Rural Reflections: The old bus
The old Franklin School has been torn down. Only a vacant field fills the corner where children played, where generations walked the halls.
My parents were some of the first students to attend it when it was new. I attended the same along with a new generation.
Each weekday, I stood at the end of the lane, waiting for bus 16. Lewis drove the bus and was there to greet me each day. I rode the bus with his daughter, Patsy, who was a year older than me.
Years later, Patsy wrote to me after reading my column about Franklin School. She provided me with this history related by her brother Bill.
Bill was one of a group of 20 kids who were the first to go to Franklin School the year it opened. He started the first grade when the school opened in 1926 and graduated in 1939. Decades later, it turned into an elementary school.
I never thought much about the way my parents got to school. I took it for granted that they walked or were taken by their parents in a buggy or on horseback. They had gone to the little one-room schoolhouse just down the road from my grandparents.
The new school must have been quite a transition with each class in their own classroom rather than one big room. It was a time of transition into a new age.
Mom and Dad never talked about a bus. I envisioned my grandmother watching her children walk down their lane to meet the bus and my mother standing by the mailbox, waiting to be picked up. Imagine sitting on the old bus in the rain and in the snow, and, knowing my parents, probably holding hands and cuddling against the chill.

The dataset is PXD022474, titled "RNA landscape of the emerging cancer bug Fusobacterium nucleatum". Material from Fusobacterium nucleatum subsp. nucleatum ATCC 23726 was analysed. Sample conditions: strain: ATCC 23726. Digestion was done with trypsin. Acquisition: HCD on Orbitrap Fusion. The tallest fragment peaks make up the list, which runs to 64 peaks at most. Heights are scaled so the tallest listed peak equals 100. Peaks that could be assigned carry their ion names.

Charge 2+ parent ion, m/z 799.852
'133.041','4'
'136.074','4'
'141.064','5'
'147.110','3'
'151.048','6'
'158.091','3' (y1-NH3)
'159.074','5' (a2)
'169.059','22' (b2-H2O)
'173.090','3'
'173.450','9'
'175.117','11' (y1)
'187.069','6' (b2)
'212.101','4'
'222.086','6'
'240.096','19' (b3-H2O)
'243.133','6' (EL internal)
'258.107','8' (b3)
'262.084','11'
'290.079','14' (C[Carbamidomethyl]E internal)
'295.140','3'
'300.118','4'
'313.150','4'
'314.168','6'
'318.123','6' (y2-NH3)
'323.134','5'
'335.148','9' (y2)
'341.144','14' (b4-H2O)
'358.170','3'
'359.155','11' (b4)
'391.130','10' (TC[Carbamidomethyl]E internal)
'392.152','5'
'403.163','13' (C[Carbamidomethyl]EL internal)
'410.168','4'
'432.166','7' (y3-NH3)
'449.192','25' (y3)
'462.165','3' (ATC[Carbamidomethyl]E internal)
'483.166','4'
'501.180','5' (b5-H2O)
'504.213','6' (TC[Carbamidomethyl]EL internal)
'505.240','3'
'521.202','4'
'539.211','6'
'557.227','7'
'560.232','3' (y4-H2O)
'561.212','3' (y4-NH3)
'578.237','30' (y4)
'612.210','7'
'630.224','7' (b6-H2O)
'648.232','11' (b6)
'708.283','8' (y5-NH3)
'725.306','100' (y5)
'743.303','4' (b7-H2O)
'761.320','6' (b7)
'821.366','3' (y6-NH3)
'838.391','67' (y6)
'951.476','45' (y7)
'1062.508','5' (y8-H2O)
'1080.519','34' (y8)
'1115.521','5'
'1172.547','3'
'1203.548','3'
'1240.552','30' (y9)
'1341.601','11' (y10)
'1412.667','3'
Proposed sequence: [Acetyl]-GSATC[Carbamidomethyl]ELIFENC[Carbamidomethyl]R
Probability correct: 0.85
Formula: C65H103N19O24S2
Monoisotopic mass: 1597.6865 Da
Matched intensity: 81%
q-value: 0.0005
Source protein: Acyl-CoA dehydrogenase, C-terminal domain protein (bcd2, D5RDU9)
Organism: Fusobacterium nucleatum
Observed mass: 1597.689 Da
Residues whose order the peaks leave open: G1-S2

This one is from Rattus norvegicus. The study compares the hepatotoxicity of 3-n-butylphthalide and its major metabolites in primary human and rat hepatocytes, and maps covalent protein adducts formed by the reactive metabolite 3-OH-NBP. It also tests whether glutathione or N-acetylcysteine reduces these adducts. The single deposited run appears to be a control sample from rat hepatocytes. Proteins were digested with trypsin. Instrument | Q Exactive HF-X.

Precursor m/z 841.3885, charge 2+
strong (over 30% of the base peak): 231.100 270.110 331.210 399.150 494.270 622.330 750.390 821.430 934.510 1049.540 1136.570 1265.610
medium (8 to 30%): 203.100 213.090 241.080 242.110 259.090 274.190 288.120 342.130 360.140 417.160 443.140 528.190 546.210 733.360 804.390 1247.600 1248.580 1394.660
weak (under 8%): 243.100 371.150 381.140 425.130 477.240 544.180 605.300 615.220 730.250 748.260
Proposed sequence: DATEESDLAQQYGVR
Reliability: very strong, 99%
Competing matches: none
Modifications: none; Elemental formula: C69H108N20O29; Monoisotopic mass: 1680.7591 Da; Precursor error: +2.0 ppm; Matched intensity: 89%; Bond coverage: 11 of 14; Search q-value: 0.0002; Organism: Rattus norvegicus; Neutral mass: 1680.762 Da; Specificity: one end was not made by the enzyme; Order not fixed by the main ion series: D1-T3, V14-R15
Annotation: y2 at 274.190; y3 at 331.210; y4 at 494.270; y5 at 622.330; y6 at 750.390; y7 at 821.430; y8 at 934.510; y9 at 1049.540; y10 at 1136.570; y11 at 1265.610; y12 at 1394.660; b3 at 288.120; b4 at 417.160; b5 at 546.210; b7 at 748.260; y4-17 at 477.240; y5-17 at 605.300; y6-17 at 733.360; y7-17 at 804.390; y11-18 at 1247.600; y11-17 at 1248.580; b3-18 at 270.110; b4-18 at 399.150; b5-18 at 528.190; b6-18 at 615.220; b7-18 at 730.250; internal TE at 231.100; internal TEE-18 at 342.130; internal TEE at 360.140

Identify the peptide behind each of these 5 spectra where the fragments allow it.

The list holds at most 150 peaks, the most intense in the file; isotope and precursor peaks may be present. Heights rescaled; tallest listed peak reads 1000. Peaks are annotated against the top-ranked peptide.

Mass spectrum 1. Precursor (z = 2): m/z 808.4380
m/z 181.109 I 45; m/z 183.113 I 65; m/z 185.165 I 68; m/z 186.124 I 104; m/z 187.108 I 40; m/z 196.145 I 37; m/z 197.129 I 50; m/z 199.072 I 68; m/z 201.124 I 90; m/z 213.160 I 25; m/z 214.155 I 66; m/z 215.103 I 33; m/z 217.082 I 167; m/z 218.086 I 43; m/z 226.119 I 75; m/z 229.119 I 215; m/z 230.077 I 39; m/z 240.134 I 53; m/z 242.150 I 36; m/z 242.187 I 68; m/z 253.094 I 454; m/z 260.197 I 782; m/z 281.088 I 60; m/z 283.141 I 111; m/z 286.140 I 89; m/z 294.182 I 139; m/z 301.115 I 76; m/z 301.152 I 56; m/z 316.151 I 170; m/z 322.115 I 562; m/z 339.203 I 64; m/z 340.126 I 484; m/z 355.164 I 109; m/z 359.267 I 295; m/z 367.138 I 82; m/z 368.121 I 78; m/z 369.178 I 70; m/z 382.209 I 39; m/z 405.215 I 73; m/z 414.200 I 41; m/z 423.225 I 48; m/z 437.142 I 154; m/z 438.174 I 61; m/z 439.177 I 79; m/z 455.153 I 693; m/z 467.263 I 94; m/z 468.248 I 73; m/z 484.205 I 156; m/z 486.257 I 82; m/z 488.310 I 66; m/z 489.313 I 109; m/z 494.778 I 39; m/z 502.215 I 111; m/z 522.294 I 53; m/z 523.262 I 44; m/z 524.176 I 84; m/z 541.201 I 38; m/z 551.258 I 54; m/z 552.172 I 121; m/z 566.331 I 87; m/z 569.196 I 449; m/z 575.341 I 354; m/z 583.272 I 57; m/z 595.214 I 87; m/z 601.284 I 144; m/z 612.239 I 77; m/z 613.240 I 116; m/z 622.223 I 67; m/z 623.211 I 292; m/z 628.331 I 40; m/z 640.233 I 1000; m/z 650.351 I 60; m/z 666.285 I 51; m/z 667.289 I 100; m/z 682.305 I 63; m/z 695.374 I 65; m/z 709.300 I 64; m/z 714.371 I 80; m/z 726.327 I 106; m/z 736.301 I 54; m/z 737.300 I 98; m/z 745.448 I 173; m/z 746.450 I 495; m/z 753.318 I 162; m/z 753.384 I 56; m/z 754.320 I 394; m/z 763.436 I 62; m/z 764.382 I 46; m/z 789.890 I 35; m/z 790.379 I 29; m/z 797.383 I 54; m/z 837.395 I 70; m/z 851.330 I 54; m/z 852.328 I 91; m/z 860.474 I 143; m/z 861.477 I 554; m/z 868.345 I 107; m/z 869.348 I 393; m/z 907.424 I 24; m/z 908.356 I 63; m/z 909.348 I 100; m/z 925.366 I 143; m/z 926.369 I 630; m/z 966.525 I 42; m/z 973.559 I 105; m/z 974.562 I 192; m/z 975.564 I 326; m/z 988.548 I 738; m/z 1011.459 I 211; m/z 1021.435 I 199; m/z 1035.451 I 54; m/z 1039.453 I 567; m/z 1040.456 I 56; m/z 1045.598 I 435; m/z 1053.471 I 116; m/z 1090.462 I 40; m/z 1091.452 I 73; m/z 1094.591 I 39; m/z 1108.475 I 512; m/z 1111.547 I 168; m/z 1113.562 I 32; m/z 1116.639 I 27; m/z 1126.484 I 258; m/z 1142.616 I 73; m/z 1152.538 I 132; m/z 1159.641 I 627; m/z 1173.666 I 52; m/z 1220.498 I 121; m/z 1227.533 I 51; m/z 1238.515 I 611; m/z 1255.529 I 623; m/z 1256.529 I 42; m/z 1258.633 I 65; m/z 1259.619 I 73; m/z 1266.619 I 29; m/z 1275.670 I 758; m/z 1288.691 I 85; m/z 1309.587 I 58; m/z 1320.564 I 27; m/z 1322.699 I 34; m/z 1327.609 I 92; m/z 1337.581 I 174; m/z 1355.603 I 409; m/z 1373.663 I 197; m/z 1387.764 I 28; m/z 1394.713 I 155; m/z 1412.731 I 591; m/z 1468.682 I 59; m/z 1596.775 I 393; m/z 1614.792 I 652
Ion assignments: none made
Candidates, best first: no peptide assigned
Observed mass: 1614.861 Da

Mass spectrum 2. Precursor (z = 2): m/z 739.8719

How many kids were on the bus? Was it just one bus or were there several? What was it like to be a kid back then, going from one room to a big school with two floors of classrooms? And, no outhouse!
Bill more than likely rode that bus with my parents, so his story is theirs as well.
Patsy gave me a gift by sharing Bill's story. I have a new appreciation of the history of the old, brick school.
Her dad was Lewis, our bus driver. I wonder if Lewis decided to be a bus driver when he took a picture of his son getting into that first Model T school bus, heading to Franklin School.
Ah, the fun of driving a new bus to a new school.
Pamela Loxley Drake is a Beaverton resident and self-described "farm girl."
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